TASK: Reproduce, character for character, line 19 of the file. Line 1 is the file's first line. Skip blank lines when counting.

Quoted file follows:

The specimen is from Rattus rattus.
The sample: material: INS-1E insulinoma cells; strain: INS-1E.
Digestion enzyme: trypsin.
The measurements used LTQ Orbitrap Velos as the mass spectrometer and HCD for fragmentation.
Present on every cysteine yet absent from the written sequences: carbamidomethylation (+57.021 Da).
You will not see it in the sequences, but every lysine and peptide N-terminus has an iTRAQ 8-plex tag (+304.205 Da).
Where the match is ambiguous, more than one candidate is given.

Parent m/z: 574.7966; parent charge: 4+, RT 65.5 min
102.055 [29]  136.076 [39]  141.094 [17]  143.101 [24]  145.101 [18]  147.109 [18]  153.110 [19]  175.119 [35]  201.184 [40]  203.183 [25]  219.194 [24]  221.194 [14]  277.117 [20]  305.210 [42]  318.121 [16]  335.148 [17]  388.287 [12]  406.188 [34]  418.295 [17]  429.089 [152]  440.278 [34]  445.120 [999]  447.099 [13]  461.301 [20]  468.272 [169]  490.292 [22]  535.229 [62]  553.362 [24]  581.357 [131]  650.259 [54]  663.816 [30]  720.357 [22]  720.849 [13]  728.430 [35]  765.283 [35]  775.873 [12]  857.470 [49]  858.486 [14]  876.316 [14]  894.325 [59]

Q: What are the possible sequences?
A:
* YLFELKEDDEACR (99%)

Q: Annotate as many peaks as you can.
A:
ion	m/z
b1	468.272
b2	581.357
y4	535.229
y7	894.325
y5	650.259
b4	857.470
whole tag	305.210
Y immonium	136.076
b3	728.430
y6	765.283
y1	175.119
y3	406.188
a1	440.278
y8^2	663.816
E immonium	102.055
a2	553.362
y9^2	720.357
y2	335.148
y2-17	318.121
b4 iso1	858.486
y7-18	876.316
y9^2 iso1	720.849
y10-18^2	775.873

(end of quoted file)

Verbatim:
y7	894.325